Eat real food “In my forties, I started to cut out processed foods. I also stopped counting calories and decided not to think about my ‘ideal’ weight. Now, I just choose wholesome, found-in-nature options, including half-n-half in my coffee—no fake creamer—and let the weight settle where it will.”
Pay attention to your eyebrows “Until recently, my brows weren’t something I was focused on. But [being in the beauty business] exposed me to the art of defining my eyebrows, and I realized it was the best anti-aging trick. If you have thin or thinning brows and you fill them in, it takes off years. I use our Don’t Leave Your Brows At Home.”
Try not to be a slave to your haircolor “As a busy working woman, I am always looking for ways to cut corners in beauty maintenance. That’s why my hair is an ombre shade [darker on top with lighter highlights at the mid-lengths and ends], so I don’t have to touch up the roots as often.”
Treat your scalp like skin “Once a week, I do a deep, exfoliating scalp treatment with Neutrogena T Gel Shampoo. I think this helps my hair stay healthy. I first apply Kerastase Original Oil on the bottom half of my long hair, which is quite dry. Then I step into the shower, massage the Neutrogena shampoo into just my scalp, and let it run through the rest of my hair, as I rinse with water. I finish by conditioning with Nexxus Humectress, an oldie but goodie that I keep coming back to.”
Make more of your eyeliner “I am Korean and have what I call a mono-lid, so I use pretty heavy eyeliner to make my eyes stand out. But I find a lot of women are intimidated by eyeliner so they skip it and, instead, spend a fortune on mascara trying to make their eyes pop. If they just took dark liner, wiggled it into the base of your lashes, it would make their lashes look so much thicker.”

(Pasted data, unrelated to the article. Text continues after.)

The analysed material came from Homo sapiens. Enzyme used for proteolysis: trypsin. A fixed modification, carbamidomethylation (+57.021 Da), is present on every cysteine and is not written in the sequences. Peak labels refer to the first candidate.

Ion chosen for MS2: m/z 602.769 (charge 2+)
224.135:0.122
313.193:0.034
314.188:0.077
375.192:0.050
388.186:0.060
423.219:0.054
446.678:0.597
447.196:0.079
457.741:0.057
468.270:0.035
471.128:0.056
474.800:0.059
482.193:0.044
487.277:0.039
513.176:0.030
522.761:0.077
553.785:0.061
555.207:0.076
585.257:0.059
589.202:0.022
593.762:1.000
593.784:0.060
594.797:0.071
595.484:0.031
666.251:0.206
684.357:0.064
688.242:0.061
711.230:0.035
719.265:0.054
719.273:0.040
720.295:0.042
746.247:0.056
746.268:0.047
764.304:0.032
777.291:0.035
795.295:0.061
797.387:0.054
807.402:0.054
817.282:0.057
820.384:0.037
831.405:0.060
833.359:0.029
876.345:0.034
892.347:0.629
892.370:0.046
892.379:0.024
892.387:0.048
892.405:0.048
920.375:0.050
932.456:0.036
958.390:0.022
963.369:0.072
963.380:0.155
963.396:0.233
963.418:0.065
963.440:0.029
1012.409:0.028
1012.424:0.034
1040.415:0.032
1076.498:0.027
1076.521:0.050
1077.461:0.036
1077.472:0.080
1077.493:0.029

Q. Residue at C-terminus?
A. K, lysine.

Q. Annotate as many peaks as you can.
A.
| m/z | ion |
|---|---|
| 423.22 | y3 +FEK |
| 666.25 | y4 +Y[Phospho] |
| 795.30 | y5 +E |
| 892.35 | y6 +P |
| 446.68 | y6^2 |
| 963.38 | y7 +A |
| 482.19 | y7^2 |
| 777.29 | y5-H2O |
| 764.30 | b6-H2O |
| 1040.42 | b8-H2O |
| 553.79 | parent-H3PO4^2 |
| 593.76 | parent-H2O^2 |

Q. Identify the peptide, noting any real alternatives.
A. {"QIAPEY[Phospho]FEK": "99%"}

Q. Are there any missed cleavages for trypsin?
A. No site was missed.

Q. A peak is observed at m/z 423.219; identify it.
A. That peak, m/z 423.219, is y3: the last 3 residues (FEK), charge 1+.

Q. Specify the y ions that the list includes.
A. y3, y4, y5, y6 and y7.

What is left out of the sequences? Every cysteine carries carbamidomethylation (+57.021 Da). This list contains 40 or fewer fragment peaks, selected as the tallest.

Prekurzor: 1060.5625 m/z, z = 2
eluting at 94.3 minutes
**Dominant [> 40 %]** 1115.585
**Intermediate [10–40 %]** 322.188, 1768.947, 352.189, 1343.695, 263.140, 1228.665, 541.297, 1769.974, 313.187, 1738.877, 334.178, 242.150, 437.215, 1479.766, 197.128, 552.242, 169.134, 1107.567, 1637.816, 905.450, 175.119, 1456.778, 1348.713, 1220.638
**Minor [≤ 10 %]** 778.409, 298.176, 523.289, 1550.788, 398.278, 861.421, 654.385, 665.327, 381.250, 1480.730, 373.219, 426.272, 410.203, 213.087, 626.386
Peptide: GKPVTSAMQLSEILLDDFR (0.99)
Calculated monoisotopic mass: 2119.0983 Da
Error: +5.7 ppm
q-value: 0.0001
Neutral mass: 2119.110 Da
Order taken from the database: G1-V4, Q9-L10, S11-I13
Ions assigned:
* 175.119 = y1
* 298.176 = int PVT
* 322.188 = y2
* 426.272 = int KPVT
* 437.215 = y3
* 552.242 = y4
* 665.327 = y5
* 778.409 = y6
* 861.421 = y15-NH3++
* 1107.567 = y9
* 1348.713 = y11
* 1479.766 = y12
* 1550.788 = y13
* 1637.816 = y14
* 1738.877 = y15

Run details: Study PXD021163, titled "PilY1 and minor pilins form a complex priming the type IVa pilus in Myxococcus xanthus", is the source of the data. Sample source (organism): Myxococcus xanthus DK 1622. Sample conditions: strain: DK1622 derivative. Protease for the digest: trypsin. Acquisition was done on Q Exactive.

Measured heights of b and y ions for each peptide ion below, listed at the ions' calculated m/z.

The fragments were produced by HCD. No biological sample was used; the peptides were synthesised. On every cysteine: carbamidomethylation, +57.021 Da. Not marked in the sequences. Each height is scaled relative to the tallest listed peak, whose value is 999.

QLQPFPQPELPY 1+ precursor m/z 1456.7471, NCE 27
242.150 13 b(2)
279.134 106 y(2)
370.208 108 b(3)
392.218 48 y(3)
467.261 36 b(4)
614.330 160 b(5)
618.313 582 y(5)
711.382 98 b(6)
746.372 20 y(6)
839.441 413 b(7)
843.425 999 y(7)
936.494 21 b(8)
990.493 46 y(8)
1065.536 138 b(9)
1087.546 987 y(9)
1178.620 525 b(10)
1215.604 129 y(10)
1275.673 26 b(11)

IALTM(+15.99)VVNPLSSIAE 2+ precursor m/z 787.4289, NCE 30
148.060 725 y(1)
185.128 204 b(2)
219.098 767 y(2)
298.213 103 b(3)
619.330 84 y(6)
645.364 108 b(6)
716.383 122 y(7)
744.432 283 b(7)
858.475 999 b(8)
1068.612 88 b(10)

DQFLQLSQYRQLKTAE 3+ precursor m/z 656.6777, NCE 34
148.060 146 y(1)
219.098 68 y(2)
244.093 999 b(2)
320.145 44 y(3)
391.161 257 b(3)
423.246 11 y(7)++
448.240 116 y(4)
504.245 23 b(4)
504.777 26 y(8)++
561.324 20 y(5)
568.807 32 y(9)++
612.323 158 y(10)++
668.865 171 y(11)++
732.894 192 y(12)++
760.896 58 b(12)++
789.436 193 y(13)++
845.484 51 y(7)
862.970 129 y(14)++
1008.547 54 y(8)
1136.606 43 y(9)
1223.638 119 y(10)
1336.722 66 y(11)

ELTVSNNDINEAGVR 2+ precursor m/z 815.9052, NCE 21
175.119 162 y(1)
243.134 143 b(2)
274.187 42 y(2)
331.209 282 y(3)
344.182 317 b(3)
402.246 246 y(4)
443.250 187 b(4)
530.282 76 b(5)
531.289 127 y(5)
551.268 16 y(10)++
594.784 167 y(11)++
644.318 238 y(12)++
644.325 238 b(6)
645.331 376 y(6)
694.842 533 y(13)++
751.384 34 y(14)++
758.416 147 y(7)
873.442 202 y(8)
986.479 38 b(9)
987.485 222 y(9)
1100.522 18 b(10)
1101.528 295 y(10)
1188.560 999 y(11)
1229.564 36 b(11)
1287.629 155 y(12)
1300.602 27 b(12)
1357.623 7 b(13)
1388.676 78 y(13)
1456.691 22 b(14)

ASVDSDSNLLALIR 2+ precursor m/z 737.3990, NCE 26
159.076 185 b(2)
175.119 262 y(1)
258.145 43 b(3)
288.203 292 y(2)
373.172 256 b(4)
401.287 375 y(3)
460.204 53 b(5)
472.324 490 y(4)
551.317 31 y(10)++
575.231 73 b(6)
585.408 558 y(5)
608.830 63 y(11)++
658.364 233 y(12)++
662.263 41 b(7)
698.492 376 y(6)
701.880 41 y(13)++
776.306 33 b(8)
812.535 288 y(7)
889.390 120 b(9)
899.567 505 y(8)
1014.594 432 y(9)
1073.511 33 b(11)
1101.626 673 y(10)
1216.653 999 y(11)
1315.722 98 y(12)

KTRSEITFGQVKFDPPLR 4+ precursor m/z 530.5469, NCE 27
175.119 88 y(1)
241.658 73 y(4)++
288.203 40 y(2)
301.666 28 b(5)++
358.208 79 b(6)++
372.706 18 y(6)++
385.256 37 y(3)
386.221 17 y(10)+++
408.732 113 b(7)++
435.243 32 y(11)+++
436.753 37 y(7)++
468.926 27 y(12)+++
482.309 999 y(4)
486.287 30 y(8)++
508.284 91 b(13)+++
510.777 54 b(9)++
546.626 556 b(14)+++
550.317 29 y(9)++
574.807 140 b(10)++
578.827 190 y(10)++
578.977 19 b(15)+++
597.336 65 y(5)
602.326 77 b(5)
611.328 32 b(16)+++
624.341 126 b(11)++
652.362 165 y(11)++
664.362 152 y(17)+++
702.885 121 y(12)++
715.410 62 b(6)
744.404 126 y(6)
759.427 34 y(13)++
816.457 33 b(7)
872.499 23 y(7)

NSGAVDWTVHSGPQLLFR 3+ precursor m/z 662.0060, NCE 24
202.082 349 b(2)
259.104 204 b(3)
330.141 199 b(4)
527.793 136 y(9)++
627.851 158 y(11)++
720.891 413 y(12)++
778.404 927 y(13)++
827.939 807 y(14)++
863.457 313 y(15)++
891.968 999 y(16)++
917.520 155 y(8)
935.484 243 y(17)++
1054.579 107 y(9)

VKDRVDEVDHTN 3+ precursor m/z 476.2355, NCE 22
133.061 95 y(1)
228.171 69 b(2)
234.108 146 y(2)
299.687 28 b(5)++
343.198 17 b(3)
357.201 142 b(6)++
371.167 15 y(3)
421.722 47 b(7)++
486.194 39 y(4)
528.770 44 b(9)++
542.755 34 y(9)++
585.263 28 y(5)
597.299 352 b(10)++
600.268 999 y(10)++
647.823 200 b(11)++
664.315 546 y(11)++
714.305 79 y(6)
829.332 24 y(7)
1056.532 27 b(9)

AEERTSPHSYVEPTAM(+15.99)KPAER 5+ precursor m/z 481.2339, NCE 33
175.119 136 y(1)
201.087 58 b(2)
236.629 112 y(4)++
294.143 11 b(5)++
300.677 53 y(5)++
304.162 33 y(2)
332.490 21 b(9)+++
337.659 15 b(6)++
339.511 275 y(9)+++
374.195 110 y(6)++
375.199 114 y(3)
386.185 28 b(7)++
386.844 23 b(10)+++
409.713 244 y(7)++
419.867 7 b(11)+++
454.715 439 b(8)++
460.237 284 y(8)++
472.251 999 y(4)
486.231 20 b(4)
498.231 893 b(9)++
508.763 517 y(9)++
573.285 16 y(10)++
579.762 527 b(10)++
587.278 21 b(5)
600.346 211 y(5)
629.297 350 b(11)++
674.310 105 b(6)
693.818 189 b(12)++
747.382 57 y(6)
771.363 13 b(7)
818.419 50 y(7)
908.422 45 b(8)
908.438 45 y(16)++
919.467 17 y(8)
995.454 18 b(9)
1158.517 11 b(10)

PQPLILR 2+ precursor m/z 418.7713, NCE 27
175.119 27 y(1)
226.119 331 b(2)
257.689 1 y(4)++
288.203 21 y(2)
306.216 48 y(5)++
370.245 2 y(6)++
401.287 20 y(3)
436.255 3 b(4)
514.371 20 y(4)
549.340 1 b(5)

Say yes to champagne…eyeshadow, that is. “Everyone needs a little champagne-colored shimmer in the inner corner of the eye. I even tell men to do this. It makes you look brighter and more awake. I use our Eyeshadow 101 in Champagne Shimmer [pictured at the top of this post], a color that looks good on everyone and goes with everything.”
Shed the dead “I exfoliate every day with our Konjac Sponge. It provides a gentle, physical sloughing, even over the eyes. After using the sponge, my makeup go on more smoothly, and my skin is better able to absorb treatment products.”
Laugh more “To me, there’s nothing sexier, more beautiful, endearing, cozy, attractive and life-affirming than being funny. And I have a girl crush on Amy Poehler, who is hilariously brilliant and honest.”
Brace yourself “I think it was George Clooney who once said you don’t age linearly; you age a decade overnight. I’ve found that to be true. I felt 25 forever—then woke up one day and saw a 35-year-old in the mirror. It sneaks up on you.”
Do what you want “One thing I love about aging is the freedom just to be myself—and let go of the things that I am not. At this point in my life, I finally have the confidence to do what I want to do, and less what I feel I have to do. And with age, there seem to be fewer of the have-tos.”
Stop thinking about age so much “My approach to aging is to not dwell on it. I believe in doing things that are good for my health, for my body and for my skin, but I’m not trying to look younger. Aging is inevitable so I don’t believe in fighting it.”